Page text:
Environmental Law Clinic Update

Environmental Law Clinic Update:  The Duty to Mālama ʻĀina at Pōhakuloa

Letani Peltier, Post-J.D. Legal Fellow

Rest stop near Puʻu Huluhulu, Hawaiʻi Island, with the Environmental Law Clinic. From left to right: Nathaniel Mueller ’19, Kevin Chang (Executive Director of KUA), Miranda Steed ’19, Uʻi Tanigawa Lum ’19, Amanda Lerma ’19, Kuʻupua Kiyuna ’19, Ola Sproat-Hoe, Prof. Kapua Sproat ’98, Kaleio Crowell ’20, Hikina Chock ’19.

For the Fall Semester 2018, the Environmental Law Clinic assisted Kuaʻāina Ulu ʻĀuamo (“KUA”) by researching and providing legal and cultural context for the April 2018 decision in Ching v. Case, which held that the State of Hawaiʻi (“State”) breached its trust obligations by failing to mālama ʻāina nearly 23,000 acres of public “ceded” lands at Pōhakuloa on Hawaiʻi Island.  As mālama ʻāina practitioners, KUA was particularly interested in the inherent, Maoli origins of the public trust doctrine and the public land trust, which offer two independent bases for the State’s constitutional mandate to care for Hawaiʻi’s biocultural resources. The clinicians’ work will support KUA’s efforts to operationalize these powerful tools and to empower their own communities’ efforts to mālama their resources.

A critical part of this effort involved a site visit on September 28 – 30, 2018, during which students visited Pōhakuloa Training Area and met with both the Garrison Commander and his staff as well as community members who engage in mālama ʻāina practices at Pōhakuloa and other areas on Hawaiʻi Island, including Mauna Kea. Clinicians also had the opportunity to meet and talk story with one of the lead plaintiffs in Ching v. Case, Uncle Kū Ching, who has genealogical ties to Pōhakuloa.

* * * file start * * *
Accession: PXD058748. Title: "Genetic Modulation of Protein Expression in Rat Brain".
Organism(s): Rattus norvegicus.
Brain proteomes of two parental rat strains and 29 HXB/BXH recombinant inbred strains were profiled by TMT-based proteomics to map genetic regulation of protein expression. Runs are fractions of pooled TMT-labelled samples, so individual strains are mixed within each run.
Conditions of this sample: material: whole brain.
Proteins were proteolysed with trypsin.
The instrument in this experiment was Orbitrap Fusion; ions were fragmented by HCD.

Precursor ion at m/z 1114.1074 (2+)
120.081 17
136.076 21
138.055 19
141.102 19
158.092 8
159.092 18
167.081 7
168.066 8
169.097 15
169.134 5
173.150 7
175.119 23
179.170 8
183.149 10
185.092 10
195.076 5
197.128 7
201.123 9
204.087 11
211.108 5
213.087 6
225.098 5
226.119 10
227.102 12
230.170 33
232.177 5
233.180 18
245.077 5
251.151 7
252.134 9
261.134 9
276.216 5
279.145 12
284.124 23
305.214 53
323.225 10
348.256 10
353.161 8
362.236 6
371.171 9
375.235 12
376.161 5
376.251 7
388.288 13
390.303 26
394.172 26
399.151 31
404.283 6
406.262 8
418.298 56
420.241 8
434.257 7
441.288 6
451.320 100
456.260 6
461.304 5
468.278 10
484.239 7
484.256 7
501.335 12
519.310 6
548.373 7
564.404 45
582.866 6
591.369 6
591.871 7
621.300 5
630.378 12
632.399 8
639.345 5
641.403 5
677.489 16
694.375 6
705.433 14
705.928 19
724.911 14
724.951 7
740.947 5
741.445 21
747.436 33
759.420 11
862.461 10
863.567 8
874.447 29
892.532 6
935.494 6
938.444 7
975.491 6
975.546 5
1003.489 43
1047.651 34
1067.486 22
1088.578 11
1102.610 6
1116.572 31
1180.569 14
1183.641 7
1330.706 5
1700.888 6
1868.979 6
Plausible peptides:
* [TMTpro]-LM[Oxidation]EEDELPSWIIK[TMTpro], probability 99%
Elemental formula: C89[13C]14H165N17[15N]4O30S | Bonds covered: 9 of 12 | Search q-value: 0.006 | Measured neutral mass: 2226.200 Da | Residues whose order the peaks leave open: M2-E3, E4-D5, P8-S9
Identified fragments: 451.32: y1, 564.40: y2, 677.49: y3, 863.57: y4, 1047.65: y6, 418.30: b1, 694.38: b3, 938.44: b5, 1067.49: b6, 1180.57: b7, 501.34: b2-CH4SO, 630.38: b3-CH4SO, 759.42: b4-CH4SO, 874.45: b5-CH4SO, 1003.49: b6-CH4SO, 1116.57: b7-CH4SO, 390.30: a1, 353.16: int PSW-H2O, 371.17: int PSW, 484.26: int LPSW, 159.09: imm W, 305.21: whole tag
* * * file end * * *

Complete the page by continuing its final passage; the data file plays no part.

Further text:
Clinicians presenting their research to the KUA Board of Directors and staff.

Environmental Law Clinicians shared their research with KUA’s Board and staff at the William S. Richardson School of Law on November 30. Also present were several Hawaiʻi Island community members, who were able to see how their manaʻo informed the students’ efforts to better understand and articulate the cultural landscape at Pōhakuloa. The students received excellent feedback from KUA’s Board and community members, who also shared their own experiences using the law as a tool to protect their resources. Other legal experts joined the KUA board for a talk story session over lunch and the clinicians had an opportunity to share in that as well. 

From back to front, left to right: Kalani Flores, David Forman ’93, Kealoha Pisciotta, Kuʻupua Kiyuna ’19, Uʻi Tanigawa Lum ’19, Kapua Sproat ’98, Clarence Kū Ching, Isaac Moriwake ’98, Jocelyn Doane ’07, Letani Peltier ’17.

Native Hawaiian tradition and custom provide an important foundation for Hawaiʻi’s modern legal framework, especially with regard to the State’s constitutional mandates to protect the land and other biocultural resources. Ching v. Case is the first time that a court has framed these protections as “the duty to mālama ʻāina.” In doing so, the Court not only acknowledges the practices of our kūpuna, which continue today, but also invokes our inherited kuleana to steward our resources for future generations.  For more information on Ching v. Case, see the Director’s column in the Fall 2018 edition of Ka Moaʻe, available here: https://blog.hawaii.edu/kahuliao/ka-moae/fall-2018/directors-column/

This project would not have been possible without the kōkua of many partners. Mahalo piha to the Office of Hawaiian Affairs, Kuaʻāina Ulu ʻAuamo and Kevin Chang in particular, U.S. Army Garrison-Pōhakuloa Training Area and Garrison Commander JR Borce in particular, Uncle Kū Ching, Uncle Kalani Flores, Aunty Kealoha Pisciotta, Professor Melody Kapilialoha MacKenzie, and David Kimo Frankel.

Clinicians, KUA Board and staff, community members, and guests break for lunch before the afternoon talk-story session.